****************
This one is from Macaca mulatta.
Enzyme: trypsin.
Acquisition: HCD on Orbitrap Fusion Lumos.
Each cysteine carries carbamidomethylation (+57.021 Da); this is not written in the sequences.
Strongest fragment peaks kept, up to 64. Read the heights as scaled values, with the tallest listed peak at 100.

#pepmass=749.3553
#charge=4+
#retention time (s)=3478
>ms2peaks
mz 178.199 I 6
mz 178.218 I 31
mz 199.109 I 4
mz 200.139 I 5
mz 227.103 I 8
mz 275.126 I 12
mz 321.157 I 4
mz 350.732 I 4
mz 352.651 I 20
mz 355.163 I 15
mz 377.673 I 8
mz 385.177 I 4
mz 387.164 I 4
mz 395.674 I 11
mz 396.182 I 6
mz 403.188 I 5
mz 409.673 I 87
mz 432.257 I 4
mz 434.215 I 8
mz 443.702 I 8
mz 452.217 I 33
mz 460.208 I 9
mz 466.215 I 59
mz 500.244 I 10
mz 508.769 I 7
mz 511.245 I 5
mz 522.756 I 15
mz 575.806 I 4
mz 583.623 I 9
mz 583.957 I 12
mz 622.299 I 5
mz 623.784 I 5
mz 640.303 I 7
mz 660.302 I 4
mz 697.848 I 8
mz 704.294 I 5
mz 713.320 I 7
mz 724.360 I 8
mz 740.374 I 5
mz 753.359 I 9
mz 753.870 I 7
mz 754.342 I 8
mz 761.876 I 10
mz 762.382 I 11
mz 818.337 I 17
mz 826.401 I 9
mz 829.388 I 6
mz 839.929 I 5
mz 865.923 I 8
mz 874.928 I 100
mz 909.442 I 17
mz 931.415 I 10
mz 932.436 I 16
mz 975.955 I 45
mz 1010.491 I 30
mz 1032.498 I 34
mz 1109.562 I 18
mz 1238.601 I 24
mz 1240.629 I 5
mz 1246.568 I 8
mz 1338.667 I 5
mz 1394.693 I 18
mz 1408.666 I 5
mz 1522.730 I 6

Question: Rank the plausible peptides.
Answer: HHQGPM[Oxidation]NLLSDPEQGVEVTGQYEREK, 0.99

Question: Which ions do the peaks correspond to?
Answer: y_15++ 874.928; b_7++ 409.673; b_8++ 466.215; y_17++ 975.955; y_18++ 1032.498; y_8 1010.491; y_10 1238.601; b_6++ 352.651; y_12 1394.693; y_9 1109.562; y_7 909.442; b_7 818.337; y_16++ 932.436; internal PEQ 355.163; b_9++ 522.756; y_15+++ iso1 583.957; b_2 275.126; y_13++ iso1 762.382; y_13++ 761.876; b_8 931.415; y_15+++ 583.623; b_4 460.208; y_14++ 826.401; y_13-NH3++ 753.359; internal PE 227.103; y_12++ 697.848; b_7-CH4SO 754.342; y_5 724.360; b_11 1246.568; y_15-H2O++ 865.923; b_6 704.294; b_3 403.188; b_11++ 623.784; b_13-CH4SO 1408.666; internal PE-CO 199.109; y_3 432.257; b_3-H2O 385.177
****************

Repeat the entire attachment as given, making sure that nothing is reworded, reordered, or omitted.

This one is from Macaca mulatta.
Enzyme: trypsin.
Acquisition: HCD on Orbitrap Fusion Lumos.
Each cysteine carries carbamidomethylation (+57.021 Da); this is not written in the sequences.
Strongest fragment peaks kept, up to 64. Read the heights as scaled values, with the tallest listed peak at 100.

#pepmass=749.3553
#charge=4+
#retention time (s)=3478
>ms2peaks
mz 178.199 I 6
mz 178.218 I 31
mz 199.109 I 4
mz 200.139 I 5
mz 227.103 I 8
mz 275.126 I 12
mz 321.157 I 4
mz 350.732 I 4
mz 352.651 I 20
mz 355.163 I 15
mz 377.673 I 8
mz 385.177 I 4
mz 387.164 I 4
mz 395.674 I 11
mz 396.182 I 6
mz 403.188 I 5
mz 409.673 I 87
mz 432.257 I 4
mz 434.215 I 8
mz 443.702 I 8
mz 452.217 I 33
mz 460.208 I 9
mz 466.215 I 59
mz 500.244 I 10
mz 508.769 I 7
mz 511.245 I 5
mz 522.756 I 15
mz 575.806 I 4
mz 583.623 I 9
mz 583.957 I 12
mz 622.299 I 5
mz 623.784 I 5
mz 640.303 I 7
mz 660.302 I 4
mz 697.848 I 8
mz 704.294 I 5
mz 713.320 I 7
mz 724.360 I 8
mz 740.374 I 5
mz 753.359 I 9
mz 753.870 I 7
mz 754.342 I 8
mz 761.876 I 10
mz 762.382 I 11
mz 818.337 I 17
mz 826.401 I 9
mz 829.388 I 6
mz 839.929 I 5
mz 865.923 I 8
mz 874.928 I 100
mz 909.442 I 17
mz 931.415 I 10
mz 932.436 I 16
mz 975.955 I 45
mz 1010.491 I 30
mz 1032.498 I 34
mz 1109.562 I 18
mz 1238.601 I 24
mz 1240.629 I 5
mz 1246.568 I 8
mz 1338.667 I 5
mz 1394.693 I 18
mz 1408.666 I 5
mz 1522.730 I 6

Question: Rank the plausible peptides.
Answer: HHQGPM[Oxidation]NLLSDPEQGVEVTGQYEREK, 0.99

Question: Which ions do the peaks correspond to?
Answer: y_15++ 874.928; b_7++ 409.673; b_8++ 466.215; y_17++ 975.955; y_18++ 1032.498; y_8 1010.491; y_10 1238.601; b_6++ 352.651; y_12 1394.693; y_9 1109.562; y_7 909.442; b_7 818.337; y_16++ 932.436; internal PEQ 355.163; b_9++ 522.756; y_15+++ iso1 583.957; b_2 275.126; y_13++ iso1 762.382; y_13++ 761.876; b_8 931.415; y_15+++ 583.623; b_4 460.208; y_14++ 826.401; y_13-NH3++ 753.359; internal PE 227.103; y_12++ 697.848; b_7-CH4SO 754.342; y_5 724.360; b_11 1246.568; y_15-H2O++ 865.923; b_6 704.294; b_3 403.188; b_11++ 623.784; b_13-CH4SO 1408.666; internal PE-CO 199.109; y_3 432.257; b_3-H2O 385.177